Congratulations, You're a Jerk

February 16, 2015 by Gabe | [mmd] |

The best part about having a kid is watching her grow into an emotionally complex human.1 Pride is one of those traits that balances on a razor's edge. It beams on her face when I hang one of her drawings on the wall and withers to a husk when she struggles to read a new word. But pride is important. Appropriate pride makes us want to be better, but I end up feeling like a jerk when I congratulate myself in public.

In the age of self-marketing, pride in ourselves is easily drown under murky waters of high fives and re-tweets. Twitter continues to be one of the greatest psychology labs in human history. I watch two very different personality traits play out daily. The first is the self-congratulatory marketing of amateurs. The second is the meek inward turning of embarrassed beginners. The noise of one hand high-fives of the first seems to drown out the slight back-pats of the second.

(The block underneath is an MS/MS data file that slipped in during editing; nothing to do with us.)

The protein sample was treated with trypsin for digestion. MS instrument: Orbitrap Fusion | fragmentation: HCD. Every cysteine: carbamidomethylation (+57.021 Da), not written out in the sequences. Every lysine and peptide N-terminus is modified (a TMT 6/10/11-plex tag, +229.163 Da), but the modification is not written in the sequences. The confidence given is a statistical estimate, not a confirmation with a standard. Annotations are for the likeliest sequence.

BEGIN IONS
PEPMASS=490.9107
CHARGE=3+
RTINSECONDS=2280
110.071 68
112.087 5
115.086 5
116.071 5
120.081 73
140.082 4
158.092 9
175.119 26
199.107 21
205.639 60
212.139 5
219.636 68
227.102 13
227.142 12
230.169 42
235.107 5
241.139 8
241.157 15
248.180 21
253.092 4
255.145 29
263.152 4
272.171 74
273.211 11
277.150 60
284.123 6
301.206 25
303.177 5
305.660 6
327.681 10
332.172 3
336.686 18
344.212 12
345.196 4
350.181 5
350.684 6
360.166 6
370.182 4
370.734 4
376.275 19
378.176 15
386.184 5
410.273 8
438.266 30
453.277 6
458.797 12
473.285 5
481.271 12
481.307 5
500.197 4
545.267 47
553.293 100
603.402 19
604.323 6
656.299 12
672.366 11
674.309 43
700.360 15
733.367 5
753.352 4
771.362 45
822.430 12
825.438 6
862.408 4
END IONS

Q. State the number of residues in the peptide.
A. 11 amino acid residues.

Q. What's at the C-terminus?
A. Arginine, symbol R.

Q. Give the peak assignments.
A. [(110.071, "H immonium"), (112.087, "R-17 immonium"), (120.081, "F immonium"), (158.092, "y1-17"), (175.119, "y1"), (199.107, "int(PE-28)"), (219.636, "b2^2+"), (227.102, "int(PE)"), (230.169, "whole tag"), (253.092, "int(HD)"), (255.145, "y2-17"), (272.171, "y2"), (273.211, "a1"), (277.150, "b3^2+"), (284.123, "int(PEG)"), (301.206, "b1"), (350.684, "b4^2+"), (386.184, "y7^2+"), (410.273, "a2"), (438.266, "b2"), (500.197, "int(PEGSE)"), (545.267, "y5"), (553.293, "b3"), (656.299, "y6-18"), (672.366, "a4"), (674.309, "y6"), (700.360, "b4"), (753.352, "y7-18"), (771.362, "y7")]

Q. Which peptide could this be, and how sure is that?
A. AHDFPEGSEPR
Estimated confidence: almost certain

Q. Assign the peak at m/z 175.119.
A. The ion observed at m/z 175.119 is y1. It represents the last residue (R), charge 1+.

I'm terrible at self-marketing, both in my day job and in my hobbies.2 It never stops feeling gross, no matter how proud I feel about the results. I'm not sure if that helps or hurts me. I've become immune to the self promotion of others. Lately, "social media" feels more like "social marketing" and it's hard to feel good about contributing to that cacophony. I have to imagine that mine isn't a unique experience.

I've been really proud of a few of the things I've done but I'm also easily embarrassed by compliments. I dislike receiving them. The only time I don't feel gross about a compliment, is when I dissociate myself from the result. It's easy to forget that it feels good to give a compliment and have it warmly received. Compliments are as much about the giver as the receiver.

Here's what I hope to teach my child. It's right to be proud when you've done something you genuinely love, but take care in what you genuinely love. Do more of the things that make you feel proud.

I don't think there's a nice punchy conclusion sentence for this post. I'm not proud of that.


  1. The incidental benefit is that most everything I like, toys, cartoons, building forts, seems much less creepy to other people because I have a kid. 

  2. These words you are reading are a hobby. Anything that I do that doesn't progress a career goal is a hobby. Some make a small amount of money and some consume a large amount of money. They will stop being a hobby when I'm afraid of losing them. 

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